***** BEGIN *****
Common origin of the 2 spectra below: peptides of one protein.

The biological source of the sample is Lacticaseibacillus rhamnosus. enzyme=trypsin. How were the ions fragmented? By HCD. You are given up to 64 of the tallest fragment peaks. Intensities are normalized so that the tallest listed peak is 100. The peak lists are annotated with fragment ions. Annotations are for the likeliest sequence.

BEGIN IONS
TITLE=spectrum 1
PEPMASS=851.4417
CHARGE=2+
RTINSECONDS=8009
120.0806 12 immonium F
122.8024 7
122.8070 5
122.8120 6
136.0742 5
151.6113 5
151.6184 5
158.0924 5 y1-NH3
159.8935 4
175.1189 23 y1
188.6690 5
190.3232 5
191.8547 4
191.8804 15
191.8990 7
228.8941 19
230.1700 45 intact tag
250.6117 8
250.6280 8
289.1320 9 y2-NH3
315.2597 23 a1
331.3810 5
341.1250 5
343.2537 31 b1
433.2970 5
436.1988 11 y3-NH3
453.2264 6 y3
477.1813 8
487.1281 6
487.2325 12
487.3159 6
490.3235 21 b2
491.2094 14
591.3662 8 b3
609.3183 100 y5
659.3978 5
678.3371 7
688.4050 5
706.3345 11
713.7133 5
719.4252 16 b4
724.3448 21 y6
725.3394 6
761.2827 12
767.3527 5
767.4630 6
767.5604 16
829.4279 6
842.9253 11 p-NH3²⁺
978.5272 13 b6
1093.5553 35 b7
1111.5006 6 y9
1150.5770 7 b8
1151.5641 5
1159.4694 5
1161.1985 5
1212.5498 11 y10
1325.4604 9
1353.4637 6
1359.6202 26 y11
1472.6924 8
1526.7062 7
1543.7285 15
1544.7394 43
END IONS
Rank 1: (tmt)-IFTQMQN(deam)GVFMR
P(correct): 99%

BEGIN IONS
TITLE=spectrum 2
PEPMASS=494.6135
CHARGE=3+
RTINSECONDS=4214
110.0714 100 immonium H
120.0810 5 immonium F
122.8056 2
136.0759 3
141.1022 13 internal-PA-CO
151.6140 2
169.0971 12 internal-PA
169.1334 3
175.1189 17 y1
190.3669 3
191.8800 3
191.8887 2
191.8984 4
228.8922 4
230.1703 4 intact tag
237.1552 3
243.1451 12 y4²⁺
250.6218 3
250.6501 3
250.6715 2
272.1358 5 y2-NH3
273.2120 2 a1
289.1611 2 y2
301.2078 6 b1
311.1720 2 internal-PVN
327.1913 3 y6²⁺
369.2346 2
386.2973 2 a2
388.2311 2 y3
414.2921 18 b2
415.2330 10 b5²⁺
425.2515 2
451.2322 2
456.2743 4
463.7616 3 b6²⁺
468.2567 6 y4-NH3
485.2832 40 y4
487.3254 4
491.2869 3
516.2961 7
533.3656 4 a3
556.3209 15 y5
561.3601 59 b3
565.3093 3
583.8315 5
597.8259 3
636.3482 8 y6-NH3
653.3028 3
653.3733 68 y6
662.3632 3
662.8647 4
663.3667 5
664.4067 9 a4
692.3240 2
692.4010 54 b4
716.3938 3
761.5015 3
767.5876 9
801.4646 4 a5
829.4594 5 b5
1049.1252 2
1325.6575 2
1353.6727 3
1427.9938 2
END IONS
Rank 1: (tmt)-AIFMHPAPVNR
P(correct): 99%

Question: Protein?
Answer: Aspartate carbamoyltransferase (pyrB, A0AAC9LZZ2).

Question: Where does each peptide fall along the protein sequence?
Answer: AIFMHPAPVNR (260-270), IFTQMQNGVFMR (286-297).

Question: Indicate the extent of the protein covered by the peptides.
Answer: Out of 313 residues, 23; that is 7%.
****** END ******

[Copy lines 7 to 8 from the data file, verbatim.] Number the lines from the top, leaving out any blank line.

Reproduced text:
RTINSECONDS=8009
120.0806 12 immonium F